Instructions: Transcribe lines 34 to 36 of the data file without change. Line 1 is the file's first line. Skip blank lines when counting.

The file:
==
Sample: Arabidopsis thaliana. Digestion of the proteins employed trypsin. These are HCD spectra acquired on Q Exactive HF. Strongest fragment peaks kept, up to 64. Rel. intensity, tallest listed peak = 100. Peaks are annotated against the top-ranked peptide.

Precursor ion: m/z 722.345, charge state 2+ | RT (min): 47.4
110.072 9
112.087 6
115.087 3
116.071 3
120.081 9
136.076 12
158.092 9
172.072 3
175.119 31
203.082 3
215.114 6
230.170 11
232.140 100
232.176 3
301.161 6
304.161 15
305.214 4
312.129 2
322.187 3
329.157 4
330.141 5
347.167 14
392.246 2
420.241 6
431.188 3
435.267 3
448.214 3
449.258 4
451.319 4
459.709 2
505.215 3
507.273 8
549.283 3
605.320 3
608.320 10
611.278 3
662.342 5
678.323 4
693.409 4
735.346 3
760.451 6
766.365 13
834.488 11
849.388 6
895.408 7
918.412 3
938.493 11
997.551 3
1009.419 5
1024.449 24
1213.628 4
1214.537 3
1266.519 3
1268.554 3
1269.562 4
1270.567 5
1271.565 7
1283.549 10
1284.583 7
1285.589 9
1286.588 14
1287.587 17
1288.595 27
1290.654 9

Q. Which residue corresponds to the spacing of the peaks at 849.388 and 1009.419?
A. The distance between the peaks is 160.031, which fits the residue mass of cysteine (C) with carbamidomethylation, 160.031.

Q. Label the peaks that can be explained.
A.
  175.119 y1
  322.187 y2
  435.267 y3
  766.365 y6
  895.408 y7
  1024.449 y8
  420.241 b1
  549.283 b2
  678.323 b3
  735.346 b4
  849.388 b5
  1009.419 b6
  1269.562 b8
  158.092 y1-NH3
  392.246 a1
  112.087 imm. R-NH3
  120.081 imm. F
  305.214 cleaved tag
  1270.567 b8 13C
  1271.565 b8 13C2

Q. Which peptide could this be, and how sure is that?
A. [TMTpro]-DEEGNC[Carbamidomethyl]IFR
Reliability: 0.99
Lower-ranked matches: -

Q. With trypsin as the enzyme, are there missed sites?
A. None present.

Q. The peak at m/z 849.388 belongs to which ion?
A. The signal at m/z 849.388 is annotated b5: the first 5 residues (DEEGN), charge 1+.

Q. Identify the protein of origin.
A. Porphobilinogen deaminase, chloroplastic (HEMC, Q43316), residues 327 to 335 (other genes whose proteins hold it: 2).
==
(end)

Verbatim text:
507.273 8
549.283 3
605.320 3